Another improvement to casework that could help address the backlog is consistently using electronic notes. These could save analyst time during testing and the case review steps.

osp pic 4Analyst performance reviews are based in part on benchmarks like the number of requests they complete per hour. If an analyst closes a case without providing testing results, their performance numbers will decline. As a result, they sometimes work requests their clients have canceled, wasting valuable resources.

While these changes could help, they would not be sufficient to address the growing demand, year by year, for forensic testing experienced by the division.

Data and Planning to Improve the Division

The division is missing opportunities to reduce its backlog.

Managers of the five forensic crime laboratories could use data to better manage workload. Doing so could reduce the state’s overall backlog. For example, laboratories can do a better job of transferring requests to one another, depending on their capacity to test evidence. Because the division is not systematically reviewing laboratory capacity and transfer options, it is missing additional opportunities to address the backlog throughout the state.

Management has completed some elements of a comprehensive strategic plan but there are pieces missing. The division projects future workload and staffing needs, but does not solicit input from clients when developing these projections. In addition, the performance benchmark data the division uses are incomplete. These benchmarks do not account for time delays caused by incorrect evidence submissions or analysts working on canceled requests that do not serve a judicial purpose.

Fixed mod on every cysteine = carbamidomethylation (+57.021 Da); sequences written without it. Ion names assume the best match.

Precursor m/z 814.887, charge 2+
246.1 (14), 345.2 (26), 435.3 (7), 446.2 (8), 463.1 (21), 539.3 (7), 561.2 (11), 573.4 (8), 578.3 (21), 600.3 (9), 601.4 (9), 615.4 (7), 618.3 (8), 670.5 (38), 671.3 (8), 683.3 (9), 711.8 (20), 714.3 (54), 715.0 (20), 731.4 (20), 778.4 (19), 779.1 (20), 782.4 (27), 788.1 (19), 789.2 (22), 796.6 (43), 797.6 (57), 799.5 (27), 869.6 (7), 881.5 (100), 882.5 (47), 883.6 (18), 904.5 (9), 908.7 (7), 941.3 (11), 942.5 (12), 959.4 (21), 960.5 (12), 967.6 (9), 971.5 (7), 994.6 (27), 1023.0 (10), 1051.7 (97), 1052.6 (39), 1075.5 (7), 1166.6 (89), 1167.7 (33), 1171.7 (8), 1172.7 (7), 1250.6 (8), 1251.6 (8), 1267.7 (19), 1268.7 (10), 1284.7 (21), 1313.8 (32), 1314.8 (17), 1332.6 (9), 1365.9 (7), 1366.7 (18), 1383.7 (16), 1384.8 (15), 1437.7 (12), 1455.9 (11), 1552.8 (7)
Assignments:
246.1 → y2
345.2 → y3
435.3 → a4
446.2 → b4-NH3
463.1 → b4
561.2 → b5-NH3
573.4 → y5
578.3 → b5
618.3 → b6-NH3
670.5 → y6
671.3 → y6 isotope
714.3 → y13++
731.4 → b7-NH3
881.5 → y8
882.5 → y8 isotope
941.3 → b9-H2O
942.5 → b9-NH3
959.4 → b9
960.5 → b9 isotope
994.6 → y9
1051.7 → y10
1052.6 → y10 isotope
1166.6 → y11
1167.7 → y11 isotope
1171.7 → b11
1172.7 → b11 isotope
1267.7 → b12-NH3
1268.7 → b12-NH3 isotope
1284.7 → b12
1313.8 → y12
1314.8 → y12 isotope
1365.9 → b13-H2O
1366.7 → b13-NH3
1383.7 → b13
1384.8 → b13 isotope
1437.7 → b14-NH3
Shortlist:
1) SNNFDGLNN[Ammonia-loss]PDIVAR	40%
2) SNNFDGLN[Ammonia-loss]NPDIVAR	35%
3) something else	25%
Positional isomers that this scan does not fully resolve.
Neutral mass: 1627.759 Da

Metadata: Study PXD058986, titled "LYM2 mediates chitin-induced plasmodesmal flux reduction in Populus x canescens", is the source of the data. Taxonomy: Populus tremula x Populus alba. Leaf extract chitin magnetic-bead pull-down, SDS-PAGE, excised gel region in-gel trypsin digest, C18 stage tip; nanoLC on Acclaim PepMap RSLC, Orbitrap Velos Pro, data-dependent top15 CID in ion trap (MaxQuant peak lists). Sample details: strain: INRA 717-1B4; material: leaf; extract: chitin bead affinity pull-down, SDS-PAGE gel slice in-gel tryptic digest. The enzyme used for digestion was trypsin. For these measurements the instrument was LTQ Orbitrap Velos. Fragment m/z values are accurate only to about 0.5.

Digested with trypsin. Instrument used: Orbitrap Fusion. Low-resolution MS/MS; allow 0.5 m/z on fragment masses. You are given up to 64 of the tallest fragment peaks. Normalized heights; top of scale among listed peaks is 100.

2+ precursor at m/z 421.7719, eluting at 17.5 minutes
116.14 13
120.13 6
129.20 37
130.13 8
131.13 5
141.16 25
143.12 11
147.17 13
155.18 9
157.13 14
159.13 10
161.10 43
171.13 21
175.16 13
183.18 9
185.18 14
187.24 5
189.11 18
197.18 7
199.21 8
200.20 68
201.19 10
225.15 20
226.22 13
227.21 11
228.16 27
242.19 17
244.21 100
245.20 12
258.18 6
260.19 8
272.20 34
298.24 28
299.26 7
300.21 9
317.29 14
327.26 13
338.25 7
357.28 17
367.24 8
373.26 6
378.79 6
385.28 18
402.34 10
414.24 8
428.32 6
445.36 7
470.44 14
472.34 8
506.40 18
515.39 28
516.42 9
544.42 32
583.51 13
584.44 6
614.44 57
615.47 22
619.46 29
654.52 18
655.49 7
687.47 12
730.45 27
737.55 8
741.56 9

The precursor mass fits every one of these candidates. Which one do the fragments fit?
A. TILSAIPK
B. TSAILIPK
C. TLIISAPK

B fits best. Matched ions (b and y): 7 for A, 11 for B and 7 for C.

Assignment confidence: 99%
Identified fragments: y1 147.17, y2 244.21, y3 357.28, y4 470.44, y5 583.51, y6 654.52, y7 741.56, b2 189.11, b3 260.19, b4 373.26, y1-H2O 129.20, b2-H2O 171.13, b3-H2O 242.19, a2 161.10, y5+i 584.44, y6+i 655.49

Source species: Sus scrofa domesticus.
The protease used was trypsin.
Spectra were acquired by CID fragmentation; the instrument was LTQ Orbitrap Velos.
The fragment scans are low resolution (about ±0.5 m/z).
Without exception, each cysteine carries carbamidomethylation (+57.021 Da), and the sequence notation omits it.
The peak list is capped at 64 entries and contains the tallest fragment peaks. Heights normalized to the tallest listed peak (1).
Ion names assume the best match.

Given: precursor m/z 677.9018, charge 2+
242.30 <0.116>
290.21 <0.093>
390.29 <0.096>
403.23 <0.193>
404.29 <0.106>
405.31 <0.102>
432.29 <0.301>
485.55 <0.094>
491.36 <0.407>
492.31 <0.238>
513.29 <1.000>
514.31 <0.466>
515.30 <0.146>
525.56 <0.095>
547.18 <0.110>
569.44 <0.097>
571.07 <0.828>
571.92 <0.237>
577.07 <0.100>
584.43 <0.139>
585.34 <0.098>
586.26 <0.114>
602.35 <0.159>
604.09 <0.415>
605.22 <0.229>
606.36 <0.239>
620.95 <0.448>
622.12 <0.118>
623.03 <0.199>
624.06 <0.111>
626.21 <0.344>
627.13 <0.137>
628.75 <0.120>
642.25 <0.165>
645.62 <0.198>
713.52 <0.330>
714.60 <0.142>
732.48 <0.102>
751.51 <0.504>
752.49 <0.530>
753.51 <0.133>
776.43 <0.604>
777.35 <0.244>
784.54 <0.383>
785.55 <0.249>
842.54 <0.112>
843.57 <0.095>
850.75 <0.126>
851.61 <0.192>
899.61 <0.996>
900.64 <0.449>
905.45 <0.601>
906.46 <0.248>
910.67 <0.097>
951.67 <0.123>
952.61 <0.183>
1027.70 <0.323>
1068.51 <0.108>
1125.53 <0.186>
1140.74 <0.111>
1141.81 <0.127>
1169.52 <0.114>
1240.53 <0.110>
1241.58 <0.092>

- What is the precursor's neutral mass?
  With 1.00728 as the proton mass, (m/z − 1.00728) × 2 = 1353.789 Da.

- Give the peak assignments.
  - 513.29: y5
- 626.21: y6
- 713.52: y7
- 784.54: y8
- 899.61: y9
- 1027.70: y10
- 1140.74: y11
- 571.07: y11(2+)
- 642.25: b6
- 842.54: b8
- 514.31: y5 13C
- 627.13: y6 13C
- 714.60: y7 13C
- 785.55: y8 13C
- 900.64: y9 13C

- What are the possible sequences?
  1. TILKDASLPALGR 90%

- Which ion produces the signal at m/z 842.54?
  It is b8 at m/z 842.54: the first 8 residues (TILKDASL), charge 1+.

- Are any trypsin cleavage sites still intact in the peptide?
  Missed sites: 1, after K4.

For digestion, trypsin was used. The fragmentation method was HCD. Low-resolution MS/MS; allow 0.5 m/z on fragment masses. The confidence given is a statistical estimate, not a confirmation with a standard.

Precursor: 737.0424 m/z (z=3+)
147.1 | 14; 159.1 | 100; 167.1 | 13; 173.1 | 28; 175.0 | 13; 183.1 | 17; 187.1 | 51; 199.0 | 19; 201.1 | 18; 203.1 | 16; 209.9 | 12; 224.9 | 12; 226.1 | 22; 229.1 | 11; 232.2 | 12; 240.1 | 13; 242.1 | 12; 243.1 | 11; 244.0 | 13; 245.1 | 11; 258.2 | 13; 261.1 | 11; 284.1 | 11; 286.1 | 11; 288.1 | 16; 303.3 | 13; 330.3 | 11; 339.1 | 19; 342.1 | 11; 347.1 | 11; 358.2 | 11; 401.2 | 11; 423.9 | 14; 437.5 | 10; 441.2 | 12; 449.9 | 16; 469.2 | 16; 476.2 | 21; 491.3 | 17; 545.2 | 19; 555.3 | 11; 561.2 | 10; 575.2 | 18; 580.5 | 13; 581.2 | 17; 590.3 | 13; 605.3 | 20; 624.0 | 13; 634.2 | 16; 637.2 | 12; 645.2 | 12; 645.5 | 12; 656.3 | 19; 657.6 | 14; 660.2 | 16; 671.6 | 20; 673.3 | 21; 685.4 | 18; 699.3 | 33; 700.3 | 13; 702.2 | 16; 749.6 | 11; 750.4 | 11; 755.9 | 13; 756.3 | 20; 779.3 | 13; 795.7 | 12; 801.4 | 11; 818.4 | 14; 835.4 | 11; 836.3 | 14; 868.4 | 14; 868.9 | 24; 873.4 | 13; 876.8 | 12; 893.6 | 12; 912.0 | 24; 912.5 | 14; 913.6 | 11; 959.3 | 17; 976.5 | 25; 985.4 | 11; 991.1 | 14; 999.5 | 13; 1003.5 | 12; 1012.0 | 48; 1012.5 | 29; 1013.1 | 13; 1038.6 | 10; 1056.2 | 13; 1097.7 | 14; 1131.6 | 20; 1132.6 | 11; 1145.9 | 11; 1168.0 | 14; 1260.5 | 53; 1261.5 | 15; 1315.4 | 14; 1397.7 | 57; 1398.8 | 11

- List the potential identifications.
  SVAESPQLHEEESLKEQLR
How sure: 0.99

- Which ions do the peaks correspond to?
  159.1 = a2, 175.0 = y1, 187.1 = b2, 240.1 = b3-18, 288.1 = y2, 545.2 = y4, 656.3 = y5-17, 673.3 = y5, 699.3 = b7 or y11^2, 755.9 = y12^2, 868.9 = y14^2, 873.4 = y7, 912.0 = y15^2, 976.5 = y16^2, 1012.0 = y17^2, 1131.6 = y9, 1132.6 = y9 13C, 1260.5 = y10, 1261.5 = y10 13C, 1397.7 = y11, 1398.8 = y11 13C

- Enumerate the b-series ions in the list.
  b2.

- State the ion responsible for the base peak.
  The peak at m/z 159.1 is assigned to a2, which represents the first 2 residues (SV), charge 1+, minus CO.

Recommendations

osp pic 1By continuing its process improvement efforts and better using data, the division can increase analyst productivity and potentially reduce the backlog. We recommend the division:

  • Enforce its evidence submission guidelines and take an active role in the development and delivery of initial forensic training given to law enforcement officers.
  • Consider using a business process improvement tool like Lean Six Sigma to evaluate casework and eliminate unnecessary procedures, implementing electronic notes, and developing a policy for analysts to follow when clients cancel requests for testing.
  • Use data to implement a systematic review of workload transfers.
  • Revise benchmarks to include canceled requests and time spent waiting for law enforcement to correct evidence submissions.
  • Develop and implement a comprehensive strategic plan that includes considerations for laboratory facilities and staffing, and client input to forecast workload.
  • Continue planning for changes in workload.

Agency Response

The agency generally agreed with our findings and recommendations. The full agency response is located at the end of the audit report.